Now, as to joining the TalkNEX forum... I'll see. :)
I am finding my GX1 and NEX give me a great combo without too much drama about which to use. If I want AF and spontaneity I'll grab the GX1. If I'm feelin' the need to use my Konicas or my Pen-F lenses it's the NEX. Each plays their strength. I sold off all my MF adapters for m43 because IMHO m43 is not a particularly good option for using legacy glass. You CAN do it but why bother when the NEX is so much better at it. I also decided not to pick up the Sigma 19 or 20 for the NEX despite the 30/2.8 being called the Sigmarit for it's sharpness/bokeh (and being $200 or less new). I figure that'll just confuse the issue. Right now I'm very happy with the two systems and what each gives me.
 

Hyubie

Top Veteran
Jun 8, 2011
103
Massachusetts
Just wanted to post over here an opinion I put in this thread, in case someone isn't interested on viewing samples from the Rokinon lens. :)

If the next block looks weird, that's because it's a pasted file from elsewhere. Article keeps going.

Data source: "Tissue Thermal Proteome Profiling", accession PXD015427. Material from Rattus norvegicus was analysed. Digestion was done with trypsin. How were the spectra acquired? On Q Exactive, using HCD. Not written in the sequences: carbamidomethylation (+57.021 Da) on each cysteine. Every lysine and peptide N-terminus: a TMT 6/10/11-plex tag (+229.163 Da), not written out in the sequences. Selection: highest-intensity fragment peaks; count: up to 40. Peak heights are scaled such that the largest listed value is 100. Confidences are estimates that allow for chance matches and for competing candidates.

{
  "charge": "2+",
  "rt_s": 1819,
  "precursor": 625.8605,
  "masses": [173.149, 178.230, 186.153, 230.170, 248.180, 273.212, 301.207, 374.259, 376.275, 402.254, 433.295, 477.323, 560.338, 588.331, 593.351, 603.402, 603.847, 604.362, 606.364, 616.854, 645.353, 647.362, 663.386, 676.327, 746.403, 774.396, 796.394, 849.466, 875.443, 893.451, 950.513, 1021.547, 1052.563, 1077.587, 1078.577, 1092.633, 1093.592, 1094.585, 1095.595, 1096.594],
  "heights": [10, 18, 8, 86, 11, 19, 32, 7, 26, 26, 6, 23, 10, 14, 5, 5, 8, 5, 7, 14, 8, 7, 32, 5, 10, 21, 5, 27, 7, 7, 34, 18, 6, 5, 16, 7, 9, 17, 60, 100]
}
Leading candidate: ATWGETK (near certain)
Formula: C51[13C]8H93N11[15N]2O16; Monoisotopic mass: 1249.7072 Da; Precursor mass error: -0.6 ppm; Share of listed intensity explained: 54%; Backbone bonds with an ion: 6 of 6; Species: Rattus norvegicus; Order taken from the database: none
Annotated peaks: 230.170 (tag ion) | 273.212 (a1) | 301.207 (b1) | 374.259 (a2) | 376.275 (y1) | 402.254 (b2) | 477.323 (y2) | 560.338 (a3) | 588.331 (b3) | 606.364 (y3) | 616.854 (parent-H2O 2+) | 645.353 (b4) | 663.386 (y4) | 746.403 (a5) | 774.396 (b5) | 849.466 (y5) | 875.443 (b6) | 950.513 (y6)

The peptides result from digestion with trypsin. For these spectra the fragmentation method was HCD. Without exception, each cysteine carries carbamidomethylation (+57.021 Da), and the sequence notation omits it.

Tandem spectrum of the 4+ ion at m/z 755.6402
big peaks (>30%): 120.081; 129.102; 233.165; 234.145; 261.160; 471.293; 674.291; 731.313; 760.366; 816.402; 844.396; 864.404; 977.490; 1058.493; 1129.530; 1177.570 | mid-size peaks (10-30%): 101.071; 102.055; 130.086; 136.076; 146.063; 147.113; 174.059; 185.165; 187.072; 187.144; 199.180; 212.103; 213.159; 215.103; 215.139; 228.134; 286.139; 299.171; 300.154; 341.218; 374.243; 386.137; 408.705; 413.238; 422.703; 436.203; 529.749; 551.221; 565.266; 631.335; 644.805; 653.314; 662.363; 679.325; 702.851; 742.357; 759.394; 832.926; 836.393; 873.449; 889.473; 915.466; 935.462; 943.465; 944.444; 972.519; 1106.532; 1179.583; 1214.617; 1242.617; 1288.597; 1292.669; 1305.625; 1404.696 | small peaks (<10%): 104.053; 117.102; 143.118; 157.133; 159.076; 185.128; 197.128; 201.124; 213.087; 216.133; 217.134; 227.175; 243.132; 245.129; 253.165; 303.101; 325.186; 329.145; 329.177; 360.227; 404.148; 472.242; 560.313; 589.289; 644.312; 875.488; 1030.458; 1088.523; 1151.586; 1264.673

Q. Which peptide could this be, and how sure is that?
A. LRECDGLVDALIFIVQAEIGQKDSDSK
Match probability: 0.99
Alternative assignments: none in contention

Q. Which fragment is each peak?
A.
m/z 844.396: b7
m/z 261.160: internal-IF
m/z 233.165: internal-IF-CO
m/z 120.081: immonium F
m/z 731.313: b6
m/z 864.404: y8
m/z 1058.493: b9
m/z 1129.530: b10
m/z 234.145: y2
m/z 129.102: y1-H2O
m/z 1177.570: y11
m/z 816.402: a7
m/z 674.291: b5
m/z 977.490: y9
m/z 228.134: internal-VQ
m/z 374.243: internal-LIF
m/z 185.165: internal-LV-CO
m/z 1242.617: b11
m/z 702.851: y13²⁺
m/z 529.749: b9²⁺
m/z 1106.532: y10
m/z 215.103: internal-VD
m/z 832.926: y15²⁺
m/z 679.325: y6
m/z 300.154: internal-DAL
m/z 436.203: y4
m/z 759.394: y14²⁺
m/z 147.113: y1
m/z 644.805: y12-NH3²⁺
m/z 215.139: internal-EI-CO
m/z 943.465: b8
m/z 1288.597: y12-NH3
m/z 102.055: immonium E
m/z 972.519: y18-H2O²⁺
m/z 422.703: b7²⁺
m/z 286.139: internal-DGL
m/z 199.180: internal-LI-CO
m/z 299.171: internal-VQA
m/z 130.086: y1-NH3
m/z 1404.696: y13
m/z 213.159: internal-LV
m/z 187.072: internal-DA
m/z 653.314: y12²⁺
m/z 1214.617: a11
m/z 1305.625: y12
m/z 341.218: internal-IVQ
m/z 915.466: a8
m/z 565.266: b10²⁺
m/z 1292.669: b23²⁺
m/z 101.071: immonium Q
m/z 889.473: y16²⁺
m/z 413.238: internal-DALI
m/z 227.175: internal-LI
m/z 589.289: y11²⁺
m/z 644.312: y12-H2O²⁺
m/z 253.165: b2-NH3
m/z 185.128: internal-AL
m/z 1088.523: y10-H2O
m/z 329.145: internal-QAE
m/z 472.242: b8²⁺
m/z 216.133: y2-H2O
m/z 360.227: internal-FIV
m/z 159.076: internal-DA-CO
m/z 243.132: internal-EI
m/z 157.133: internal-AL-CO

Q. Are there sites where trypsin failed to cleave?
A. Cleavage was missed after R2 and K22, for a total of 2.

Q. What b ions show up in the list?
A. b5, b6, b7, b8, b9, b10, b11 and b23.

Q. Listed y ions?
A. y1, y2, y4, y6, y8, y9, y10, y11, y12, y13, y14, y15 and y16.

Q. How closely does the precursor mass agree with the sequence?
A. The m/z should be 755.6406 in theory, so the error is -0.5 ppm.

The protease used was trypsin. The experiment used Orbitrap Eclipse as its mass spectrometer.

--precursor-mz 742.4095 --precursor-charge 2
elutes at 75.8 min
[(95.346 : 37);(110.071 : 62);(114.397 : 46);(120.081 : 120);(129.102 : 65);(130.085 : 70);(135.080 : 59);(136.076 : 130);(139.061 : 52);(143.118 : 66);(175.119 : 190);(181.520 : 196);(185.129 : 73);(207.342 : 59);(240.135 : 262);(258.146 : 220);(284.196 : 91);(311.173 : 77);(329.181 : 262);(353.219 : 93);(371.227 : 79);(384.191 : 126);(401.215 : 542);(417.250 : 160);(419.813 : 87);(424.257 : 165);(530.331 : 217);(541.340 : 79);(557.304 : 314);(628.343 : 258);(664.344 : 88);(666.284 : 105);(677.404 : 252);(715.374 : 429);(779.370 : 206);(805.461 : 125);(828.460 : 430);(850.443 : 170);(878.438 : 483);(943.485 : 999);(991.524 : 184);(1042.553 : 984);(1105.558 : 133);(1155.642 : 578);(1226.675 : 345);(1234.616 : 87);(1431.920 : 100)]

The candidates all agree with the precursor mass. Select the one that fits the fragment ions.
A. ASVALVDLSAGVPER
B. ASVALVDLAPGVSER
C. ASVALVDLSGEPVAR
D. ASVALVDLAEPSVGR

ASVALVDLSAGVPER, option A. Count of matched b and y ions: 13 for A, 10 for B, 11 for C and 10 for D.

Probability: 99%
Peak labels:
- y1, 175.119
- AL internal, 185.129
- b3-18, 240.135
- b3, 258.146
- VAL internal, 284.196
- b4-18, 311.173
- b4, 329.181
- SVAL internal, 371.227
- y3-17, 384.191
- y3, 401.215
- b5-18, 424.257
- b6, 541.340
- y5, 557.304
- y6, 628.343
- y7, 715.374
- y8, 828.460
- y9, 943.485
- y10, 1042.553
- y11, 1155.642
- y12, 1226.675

[Using manual focus lens] ... indeed is a pleasure. It is taking a leisurely drive along the Big Sur Coast Highway, whereas AF is driving to work. (I am not taking a dig at the cameras or the IQ here, but the process itself. :))

I specifically bought the NEX for manual focus lens - I found them intriguing when I used them with m43. But I really didn't "buy" into it because nailing the focus is an iffy task - not that it's too hard for me (luckily I am blessed with 20/20 :biggrin:), but I need confirmation without zooming in. With m43, it was a side-show: I really didn't think I could build a manual focus kit with it.

With the NEX's focus peaking, it is just a joy. I don't even have a native NEX lens, and I don't mind buying lenses at their market price, because I know I will use them.
The focus peaking really works well - I relied on them 100% even at very thin DOF's (again if you don't want to open that thread, here's a sample pic) :


@f/1.4

 

JJJPhoto

Regular
Jun 12, 2012
43
Yes, as someone who used to have NEX gear I admit that whenever I have to manually focus with my m4/3 gear I wish Olympus had focus peaking like Sony. I largely think people who dismiss focus peaking either never used it in real life or had one of Sony's terrible menu settings set up wrong. Focus peaking is WAY more quick and intuitive for manual focusing than the magnification method used by m4/3 cameras.